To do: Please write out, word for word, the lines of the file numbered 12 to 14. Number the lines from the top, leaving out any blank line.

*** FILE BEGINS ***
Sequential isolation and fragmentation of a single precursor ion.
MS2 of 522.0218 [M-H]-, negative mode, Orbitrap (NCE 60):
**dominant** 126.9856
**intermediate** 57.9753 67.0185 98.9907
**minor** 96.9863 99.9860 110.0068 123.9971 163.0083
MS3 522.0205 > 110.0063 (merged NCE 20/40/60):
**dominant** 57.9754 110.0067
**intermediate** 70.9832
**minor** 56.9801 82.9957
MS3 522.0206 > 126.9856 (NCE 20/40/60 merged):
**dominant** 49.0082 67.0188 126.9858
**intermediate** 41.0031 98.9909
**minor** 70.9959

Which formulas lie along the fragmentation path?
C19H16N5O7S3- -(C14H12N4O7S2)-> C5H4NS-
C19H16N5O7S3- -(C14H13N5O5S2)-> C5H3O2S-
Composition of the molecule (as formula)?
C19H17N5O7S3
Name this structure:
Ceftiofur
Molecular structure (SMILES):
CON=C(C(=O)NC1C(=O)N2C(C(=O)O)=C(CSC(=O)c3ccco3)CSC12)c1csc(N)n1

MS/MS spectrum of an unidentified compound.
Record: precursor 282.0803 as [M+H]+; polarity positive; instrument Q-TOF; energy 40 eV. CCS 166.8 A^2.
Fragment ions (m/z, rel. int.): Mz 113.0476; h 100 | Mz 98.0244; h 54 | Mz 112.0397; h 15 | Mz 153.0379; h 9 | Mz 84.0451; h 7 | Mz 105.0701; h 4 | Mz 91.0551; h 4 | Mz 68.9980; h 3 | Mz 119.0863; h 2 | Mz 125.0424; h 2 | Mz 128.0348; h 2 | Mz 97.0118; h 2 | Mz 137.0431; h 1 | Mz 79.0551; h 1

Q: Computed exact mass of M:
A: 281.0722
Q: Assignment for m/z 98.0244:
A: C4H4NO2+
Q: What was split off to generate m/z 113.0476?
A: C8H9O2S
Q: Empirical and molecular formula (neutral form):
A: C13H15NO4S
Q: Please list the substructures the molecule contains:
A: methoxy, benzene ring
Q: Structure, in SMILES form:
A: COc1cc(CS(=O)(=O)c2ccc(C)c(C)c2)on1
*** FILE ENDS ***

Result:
**intermediate** 41.0031 98.9909
**minor** 70.9959

Which formulas lie along the fragmentation path?